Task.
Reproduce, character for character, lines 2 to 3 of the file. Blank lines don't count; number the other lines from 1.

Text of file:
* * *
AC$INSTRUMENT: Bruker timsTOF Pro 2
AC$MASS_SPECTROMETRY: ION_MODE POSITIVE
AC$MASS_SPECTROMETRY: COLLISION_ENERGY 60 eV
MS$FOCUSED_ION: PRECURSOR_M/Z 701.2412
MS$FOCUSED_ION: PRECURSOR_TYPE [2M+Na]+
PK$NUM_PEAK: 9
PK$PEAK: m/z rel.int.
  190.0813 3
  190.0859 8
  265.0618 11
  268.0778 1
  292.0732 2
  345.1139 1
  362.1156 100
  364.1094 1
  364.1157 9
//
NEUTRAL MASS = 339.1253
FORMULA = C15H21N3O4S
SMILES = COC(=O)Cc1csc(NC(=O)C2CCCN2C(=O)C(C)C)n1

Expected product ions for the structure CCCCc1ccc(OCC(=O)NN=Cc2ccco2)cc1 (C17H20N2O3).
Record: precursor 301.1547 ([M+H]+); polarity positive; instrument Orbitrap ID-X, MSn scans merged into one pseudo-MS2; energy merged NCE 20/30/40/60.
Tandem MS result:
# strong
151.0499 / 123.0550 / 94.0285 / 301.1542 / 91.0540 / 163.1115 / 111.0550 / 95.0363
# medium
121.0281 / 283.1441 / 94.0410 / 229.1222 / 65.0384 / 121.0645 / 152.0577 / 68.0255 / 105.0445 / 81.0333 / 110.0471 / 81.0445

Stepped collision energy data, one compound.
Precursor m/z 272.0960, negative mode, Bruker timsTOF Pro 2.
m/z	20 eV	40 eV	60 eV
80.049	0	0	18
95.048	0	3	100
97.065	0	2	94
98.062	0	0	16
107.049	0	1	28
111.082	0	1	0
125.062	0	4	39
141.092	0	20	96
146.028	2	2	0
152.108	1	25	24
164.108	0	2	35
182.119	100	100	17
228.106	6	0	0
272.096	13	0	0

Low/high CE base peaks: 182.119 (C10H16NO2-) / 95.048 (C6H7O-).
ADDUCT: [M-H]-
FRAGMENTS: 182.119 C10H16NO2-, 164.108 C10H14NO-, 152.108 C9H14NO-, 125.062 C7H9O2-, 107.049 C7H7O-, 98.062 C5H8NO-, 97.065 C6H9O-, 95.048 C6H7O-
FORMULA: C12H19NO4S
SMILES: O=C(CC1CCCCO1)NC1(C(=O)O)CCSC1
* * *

AC$MASS_SPECTROMETRY: ION_MODE POSITIVE
AC$MASS_SPECTROMETRY: COLLISION_ENERGY 60 eV